I Did It

I finally worked up the nerve to do it.  I mean I was pretty sure I was going to do it, but clicking that "okay" button was a lot harder than it would seem.  It wasn't the $72.00 part, that wasn't a big deal.  It was those threatening voices that were taunting me, "You can't do this", "Why on earth would you want to?", "You don't have enough time", "You are going to fail".  But I didn't listen.  And I did it.  

I know you are probably asking, "What the heck did you do?"

I did this.

One 1500 meter (or 1640.42 yards, which equals about 33 laps in a 50 yard pool) swim followed by a 25 kilometer (24.9 miles) bike ride coming right up.

With only 5 weeks left to train (really only 4 1/2 because I take a break before the race), I am in this.  Not to win it, but to hopefully beat my times from last year when I did the Buckhead Border Challenge Relay.  

Buckhead Border Challenge July 21, 2013
I have only been training on the bike for a few weeks.  Today I took my first long bike ride, which was 18 miles.  The sky was blue, the birds were singing and the cyclists were out en masse.  There is nothing like the thrill of passing a huge herd of cyclists on River Road.  What is a vehicle driver's biggest headache, gives me the boost I need to push myself.  They nod or say "hello".  It is biker code to do so.  It is to say that even though you are biking solo, you are not alone.  We are a team.  Not only does it give the sense of camaraderie, it gives an identity.  Recently I have been known as the girl who had a miscarriage at 18 weeks, but today I was a cyclist.  And I felt on top of the world.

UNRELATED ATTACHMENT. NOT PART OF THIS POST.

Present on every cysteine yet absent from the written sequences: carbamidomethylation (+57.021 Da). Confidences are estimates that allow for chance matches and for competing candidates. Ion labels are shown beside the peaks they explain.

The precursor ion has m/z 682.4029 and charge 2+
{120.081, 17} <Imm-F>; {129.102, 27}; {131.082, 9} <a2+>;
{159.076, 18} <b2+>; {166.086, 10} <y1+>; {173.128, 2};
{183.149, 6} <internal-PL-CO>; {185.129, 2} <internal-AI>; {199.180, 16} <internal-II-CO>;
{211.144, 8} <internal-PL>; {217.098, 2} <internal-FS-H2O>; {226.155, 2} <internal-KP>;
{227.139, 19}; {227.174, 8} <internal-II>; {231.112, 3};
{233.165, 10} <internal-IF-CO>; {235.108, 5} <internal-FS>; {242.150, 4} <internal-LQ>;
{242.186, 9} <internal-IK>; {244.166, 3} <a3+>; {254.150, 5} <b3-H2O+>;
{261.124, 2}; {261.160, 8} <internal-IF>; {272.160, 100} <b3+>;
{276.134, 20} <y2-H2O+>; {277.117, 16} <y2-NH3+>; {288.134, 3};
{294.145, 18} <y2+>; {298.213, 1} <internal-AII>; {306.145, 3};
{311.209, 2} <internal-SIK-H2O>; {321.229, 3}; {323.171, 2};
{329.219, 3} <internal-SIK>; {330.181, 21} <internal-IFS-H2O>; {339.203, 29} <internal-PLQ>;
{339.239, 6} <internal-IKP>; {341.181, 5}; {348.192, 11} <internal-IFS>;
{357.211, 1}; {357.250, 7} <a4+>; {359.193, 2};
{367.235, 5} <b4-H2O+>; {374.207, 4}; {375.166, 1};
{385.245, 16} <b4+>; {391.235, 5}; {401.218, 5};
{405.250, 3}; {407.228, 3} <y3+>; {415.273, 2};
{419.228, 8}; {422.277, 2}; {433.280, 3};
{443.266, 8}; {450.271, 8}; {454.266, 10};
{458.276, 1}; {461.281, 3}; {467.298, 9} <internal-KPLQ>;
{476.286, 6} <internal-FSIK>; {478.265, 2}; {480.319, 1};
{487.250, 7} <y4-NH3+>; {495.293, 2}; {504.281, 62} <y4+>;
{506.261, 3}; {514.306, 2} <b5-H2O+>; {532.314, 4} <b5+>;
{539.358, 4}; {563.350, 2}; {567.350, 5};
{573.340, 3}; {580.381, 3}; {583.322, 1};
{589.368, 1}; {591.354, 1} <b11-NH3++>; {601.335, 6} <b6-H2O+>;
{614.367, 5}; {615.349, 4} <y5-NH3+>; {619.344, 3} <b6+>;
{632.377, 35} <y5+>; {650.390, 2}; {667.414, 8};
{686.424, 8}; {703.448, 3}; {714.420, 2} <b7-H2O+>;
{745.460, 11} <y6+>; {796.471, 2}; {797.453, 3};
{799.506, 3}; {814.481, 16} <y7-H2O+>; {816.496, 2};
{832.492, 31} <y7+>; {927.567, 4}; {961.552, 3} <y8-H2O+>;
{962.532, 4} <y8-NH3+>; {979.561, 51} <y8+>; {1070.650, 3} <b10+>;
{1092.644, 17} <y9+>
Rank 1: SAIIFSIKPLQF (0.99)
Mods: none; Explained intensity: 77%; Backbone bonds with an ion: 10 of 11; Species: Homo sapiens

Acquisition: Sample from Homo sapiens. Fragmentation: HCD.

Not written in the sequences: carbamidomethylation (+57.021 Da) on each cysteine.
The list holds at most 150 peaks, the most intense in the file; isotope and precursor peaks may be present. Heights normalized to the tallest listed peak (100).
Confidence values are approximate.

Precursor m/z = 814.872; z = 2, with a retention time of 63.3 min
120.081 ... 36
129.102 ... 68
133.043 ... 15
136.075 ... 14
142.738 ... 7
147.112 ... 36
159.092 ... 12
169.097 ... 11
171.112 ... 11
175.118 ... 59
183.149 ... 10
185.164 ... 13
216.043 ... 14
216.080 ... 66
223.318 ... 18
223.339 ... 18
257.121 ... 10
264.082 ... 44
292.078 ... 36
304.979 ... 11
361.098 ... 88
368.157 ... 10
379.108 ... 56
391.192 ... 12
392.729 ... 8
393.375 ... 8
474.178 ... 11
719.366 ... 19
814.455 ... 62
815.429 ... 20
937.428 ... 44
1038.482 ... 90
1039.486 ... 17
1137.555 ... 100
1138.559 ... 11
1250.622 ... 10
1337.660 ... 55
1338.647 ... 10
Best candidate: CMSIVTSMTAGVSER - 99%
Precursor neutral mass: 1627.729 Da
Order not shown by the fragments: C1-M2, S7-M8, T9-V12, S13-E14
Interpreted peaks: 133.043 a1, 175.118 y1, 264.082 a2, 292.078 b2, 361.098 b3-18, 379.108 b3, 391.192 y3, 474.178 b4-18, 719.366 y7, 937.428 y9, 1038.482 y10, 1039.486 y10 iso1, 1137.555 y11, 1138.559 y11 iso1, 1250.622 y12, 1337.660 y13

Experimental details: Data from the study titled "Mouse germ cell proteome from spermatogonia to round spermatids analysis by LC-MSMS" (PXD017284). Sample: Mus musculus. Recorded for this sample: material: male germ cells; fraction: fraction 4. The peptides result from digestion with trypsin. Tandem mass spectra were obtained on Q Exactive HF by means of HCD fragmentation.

However, losing my child will always be a part of who I am.  And it is part of why I am doing this race.  I am doing it for the ones who can't.  For Ezraela, the child I lost, and for those with debilitating medical conditions:  interstitial cystitis, lupus, ehlers danlos syndrome, multiple sclerosis, rheumatoid arthritis, and the list goes on and on, who can only dream of competing in an event such as this.  I do it to give hope.  To let people know that they can.  

In the midst of any hardship or suffering it may be difficult to believe that a better ending, a fuller life, is just ahead.  Our first challenge is to hear the promise.  God has promised us more than we can ask or imagine.  Believing comes next.  
Anne Corcoran

God has promised so much to his children.  That he will do more in us than we could even ask or imagine.  We just have to hear his promise and believe it.  

He did it last year in me when I completed the Buckhead Border Challenge.  I am believing that he has given me the drive and stamina to do it again this year.  I mean, if anyone can help me do it, surely he can. 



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